6 things to consider before implementing a pet-friendly policy

Published
  • October 24 2017, 11:30am EDT
There are both pros and cons for employers who allow their pet-loving employees to bring their dogs into the office.

6 things to consider before implementing a pet-friendly policy

With pet ownership on the rise — more than a third of Americans today have a four-legged friend — an increasing number of employees are looking for pet-friendly workplaces. And employers are increasingly taking note.

Companies like Amazon, Kimpton and Salesforce now allow employees to bring pets to work with them. Some provide walking trails, “pet desks,” or special dog-friendly rooms. The floor cleaning company Bissell Homecare has an indoor dog spa, and Procter & Gamble gives pets titles such as “Vice President of Canine Communications.”

Still, turning a workplace into a pet-friendly zone is a big decision, and it’s not for every company. With major increases in pet ownership and a cultural shift in pet parenting, HR leaders should review the following pros and cons and start building a clear pet policy.

Pro: Workplace pets can help reduce stress and improve well-being.

As workplaces strive to create more informal, comfortable atmospheres, pets can add a special warmth. According to a 2012 study from Virginia Commonwealth University, employees who were around dogs in the workplace reported feeling less stressed than employees who have dogs but left them at home. Also, having a dog to walk a few times each day also supports wellness.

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Con: Pets can be disruptive.

Pets can be loud, and can damage or destroy property. Attending to their needs (such as feeding or walking pets) can interfere with employee productivity, and many employees will be distracted from work by the presence of animals scurrying around the office. It also is important to consider how many pets, especially dogs, should be running around the office at any given time. Many pet parents also have two or more dogs, and it can get crowded, especially as many pet parents prefer to leave pets unleashed in office.

Pro: A “pro-pet” policy attracts and retains workers.

Making room for pets at the workplace is a great way to attract job candidates — especially millennials. And it’s a retention-booster as well: Pet owners who work for pet-friendly employers are more likely to experience job satisfaction, increased morale and appreciation for their employer. In turn, employers will experience higher retention and lower turnover.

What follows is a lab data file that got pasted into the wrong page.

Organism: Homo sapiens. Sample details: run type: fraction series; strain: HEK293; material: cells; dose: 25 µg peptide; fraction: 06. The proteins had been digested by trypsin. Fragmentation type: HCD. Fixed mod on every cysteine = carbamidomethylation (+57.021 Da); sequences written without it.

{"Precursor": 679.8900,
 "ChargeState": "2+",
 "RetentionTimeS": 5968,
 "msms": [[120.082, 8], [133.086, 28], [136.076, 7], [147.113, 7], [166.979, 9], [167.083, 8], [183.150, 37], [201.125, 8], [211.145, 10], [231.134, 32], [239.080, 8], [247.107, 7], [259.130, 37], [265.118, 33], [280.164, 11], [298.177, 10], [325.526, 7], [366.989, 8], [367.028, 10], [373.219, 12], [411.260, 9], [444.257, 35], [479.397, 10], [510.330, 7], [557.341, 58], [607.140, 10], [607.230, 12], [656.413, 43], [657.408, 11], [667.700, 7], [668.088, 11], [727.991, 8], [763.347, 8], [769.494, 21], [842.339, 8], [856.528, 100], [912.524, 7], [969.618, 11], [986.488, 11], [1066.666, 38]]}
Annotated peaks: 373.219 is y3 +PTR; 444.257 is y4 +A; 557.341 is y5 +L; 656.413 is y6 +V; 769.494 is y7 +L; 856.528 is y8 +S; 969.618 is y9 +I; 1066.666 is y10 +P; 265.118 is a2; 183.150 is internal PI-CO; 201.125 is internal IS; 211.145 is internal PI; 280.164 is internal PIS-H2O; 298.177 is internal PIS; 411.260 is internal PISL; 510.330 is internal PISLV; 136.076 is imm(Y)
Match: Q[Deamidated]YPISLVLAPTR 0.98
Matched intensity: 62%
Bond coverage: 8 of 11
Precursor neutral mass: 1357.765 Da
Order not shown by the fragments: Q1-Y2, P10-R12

Con: Some employees could get sick and scared.

Not everyone loves animals, and some feel deeply uncomfortable and scared around them. In addition, many people have allergies. At least 25-30% of Americans suffer from pet allergies, according to the Asthma and Allergy Foundation of America. Companies that invite pets into the office need to ensure they can accommodate the needs of such employees with clear policies on behavior, and should consider designating pet-free zones. Also, not all pets are the same, and some are more aggressive or out of control than others. Even in the case of bringing service animals to work, the law defines that these animals be well-trained, housebroken and even-tempered.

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Pro: Having pets in office may improve coworker interactions and connection.

Pets also trigger workplace interactions that would not normally take place. Naturally, co-workers will ask about each other’s pets, learn their names, and connect on a level beyond work, projects and tasks. Bringing dogs to work can also bring some comic relief and reduce tensions.

Con: Pets may bring on greater liability.

Employers that allow animals at the workplace have to prepare for the liability this might entail. Before creating such a policy, it is advisable to address possible worst-case scenarios, from damaged property, contamination, employees or customers getting hurt, or even pets getting hurt. Also, specific industries like medical, pharmaceutical, laboratories, and food businesses are all businesses where pets can be pose a specific contamination hazard, and are best kept out of the work environment.